Unemployment for Singaporeans crept up in Q2 as employers grow cautious in hiring

The unemployment rate for Singaporeans rose for the third consecutive quarter to 3.3 per cent in June.
The unemployment rate for Singaporeans rose for the third consecutive quarter to 3.3 per cent in June.PHOTO: ST FILE

SINGAPORE - Unemployment for Singaporeans continued to rise as the pace of employment growth slowed in the second quarter of this year, amid trade tensions and global uncertainties.

However, retrenchments dipped, according to preliminary data released by the Ministry of Manpower (MOM) on Friday (July 26).

The unemployment rate for Singaporeans rose for the third consecutive quarter to 3.3 per cent in June, up from 3.2 per cent in March. This is after seasonal variations were taken into account.

The rate for Singaporeans and permanent residents combined rose to 3.1 per cent, up from 3 per cent, while the overall unemployment rate was unchanged, at 2.2 per cent.

Layoffs fell to 2,300 in the three months from April to June, down from 3,230 in the preceding quarter and 3,030 in the second quarter of last year.

The ministry said the figures "suggest that most employers are not laying off existing workers, but exercising greater caution in hiring even when they have unfilled vacancies".

Thus the data showed employment growth slowed in the second quarter. Total employment, excluding maids, grew by 4,000, lower than the growth of 10,700 in the preceding quarter and 6,500 in the second quarter of last year.   

The gains last quarter were mainly in sectors such as information and communications, professional services, financial services and community, social and personal services. But these were offset by the decline in employment in retail trade.

Construction continued to add workers as a result of more public sector construction activities. Employment growth turned positive for the sector just this year, after 11 consecutive quarters of contraction.

But manufacturing continued to shed workers for the third consecutive quarter as output declined.

MANPOWER MINISTRY WATCHING LABOUR MARKET CLOSELY

Manpower Minister Josephine Teo said in a Facebook post on Friday that her ministry is "monitoring the labour market closely".

She noted that while employment growth slowed, it did not stall.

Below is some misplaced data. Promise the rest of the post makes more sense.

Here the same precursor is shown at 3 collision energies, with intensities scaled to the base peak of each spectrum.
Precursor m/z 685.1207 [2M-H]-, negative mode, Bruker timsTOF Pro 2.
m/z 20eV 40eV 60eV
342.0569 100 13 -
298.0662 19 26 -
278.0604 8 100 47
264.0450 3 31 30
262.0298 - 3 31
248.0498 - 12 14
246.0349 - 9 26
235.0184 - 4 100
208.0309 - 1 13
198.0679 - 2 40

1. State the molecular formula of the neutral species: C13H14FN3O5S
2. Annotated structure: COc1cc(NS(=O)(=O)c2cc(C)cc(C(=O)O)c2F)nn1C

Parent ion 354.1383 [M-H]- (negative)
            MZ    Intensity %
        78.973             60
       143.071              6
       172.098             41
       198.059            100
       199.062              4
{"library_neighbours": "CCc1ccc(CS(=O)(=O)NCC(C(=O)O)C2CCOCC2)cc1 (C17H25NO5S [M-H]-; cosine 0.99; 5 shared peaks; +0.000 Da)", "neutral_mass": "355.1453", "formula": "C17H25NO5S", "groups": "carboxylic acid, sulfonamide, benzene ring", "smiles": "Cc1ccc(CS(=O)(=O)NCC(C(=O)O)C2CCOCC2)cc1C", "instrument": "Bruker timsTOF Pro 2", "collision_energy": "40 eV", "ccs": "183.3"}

"When hiring becomes more subdued, being flexible helps job seekers greatly. This is especially so if their previous roles or industries have restructured," she said.

As a result, job seekers may find opportunities in sectors and occupations they have no prior experience or interest in, she added.

"Whenever they are ready to make a move, there are programmes to support them, such as the more than 100 professional conversion programmes in over 30 sectors," she said.

The ministry and Workforce Singapore (WSG), together with the National Trades Union Congress (NTUC) and employers, "stand ready to step up support for Singaporeans under the Adapt and Grow initiative", MOM added in a media statement.

It highlighted the work of the Taskforce for Responsible Retrenchment and Employment Facilitation, which is actively reaching out to retrenched workers to offer job matching services.

Job seekers who need assistance can visit WSG's Careers Connect and the NTUC-Employment and Employability Institute's career centres.

NTUC assistant secretary-general Patrick Tay urged companies to take reference from the tripartite guidelines on managing excess manpower and "cut costs to save jobs instead of cutting jobs to save costs".

He said in a Facebook post on Friday that while there was no sudden spike in retrenchment numbers last quarter, retrenchments are seen as an indicator which lags behind economic performance.

Continued fluctuations from quarter to quarter are expected, especially with the continued trade tensions between United States and China, he said.

"While there may be challenging times ahead, I encourage both workers and employers to take personal responsibility and remain agile and adaptable so as to effectively respond to economic fluctuations, transformations in the future of work as well as an evolving workforce profile, and (to) seize opportunities in the future," he said.